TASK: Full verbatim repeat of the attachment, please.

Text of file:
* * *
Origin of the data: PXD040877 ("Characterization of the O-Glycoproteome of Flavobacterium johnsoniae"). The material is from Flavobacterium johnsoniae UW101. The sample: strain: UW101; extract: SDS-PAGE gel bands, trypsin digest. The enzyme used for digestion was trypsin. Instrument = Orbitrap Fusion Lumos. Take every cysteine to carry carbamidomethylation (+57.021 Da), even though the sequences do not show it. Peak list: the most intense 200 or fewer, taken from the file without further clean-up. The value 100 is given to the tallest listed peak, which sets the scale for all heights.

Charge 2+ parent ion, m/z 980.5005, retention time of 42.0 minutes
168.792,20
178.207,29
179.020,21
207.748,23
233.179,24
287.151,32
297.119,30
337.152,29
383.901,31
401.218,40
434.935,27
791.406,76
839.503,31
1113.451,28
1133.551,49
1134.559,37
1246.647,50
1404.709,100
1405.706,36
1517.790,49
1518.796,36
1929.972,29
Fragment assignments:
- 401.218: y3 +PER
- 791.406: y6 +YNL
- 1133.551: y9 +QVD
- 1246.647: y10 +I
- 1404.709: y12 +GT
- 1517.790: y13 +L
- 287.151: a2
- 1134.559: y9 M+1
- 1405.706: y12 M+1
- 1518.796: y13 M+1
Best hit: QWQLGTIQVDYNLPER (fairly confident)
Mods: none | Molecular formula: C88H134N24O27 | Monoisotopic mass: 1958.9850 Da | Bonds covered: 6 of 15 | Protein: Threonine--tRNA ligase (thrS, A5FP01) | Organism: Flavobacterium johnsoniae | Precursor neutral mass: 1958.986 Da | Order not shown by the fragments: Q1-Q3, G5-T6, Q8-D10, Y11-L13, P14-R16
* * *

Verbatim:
Origin of the data: PXD040877 ("Characterization of the O-Glycoproteome of Flavobacterium johnsoniae"). The material is from Flavobacterium johnsoniae UW101. The sample: strain: UW101; extract: SDS-PAGE gel bands, trypsin digest. The enzyme used for digestion was trypsin. Instrument = Orbitrap Fusion Lumos. Take every cysteine to carry carbamidomethylation (+57.021 Da), even though the sequences do not show it. Peak list: the most intense 200 or fewer, taken from the file without further clean-up. The value 100 is given to the tallest listed peak, which sets the scale for all heights.

Charge 2+ parent ion, m/z 980.5005, retention time of 42.0 minutes
168.792,20
178.207,29
179.020,21
207.748,23
233.179,24
287.151,32
297.119,30
337.152,29
383.901,31
401.218,40
434.935,27
791.406,76
839.503,31
1113.451,28
1133.551,49
1134.559,37
1246.647,50
1404.709,100
1405.706,36
1517.790,49
1518.796,36
1929.972,29
Fragment assignments:
- 401.218: y3 +PER
- 791.406: y6 +YNL
- 1133.551: y9 +QVD
- 1246.647: y10 +I
- 1404.709: y12 +GT
- 1517.790: y13 +L
- 287.151: a2
- 1134.559: y9 M+1
- 1405.706: y12 M+1
- 1518.796: y13 M+1
Best hit: QWQLGTIQVDYNLPER (fairly confident)
Mods: none | Molecular formula: C88H134N24O27 | Monoisotopic mass: 1958.9850 Da | Bonds covered: 6 of 15 | Protein: Threonine--tRNA ligase (thrS, A5FP01) | Organism: Flavobacterium johnsoniae | Precursor neutral mass: 1958.986 Da | Order not shown by the fragments: Q1-Q3, G5-T6, Q8-D10, Y11-L13, P14-R16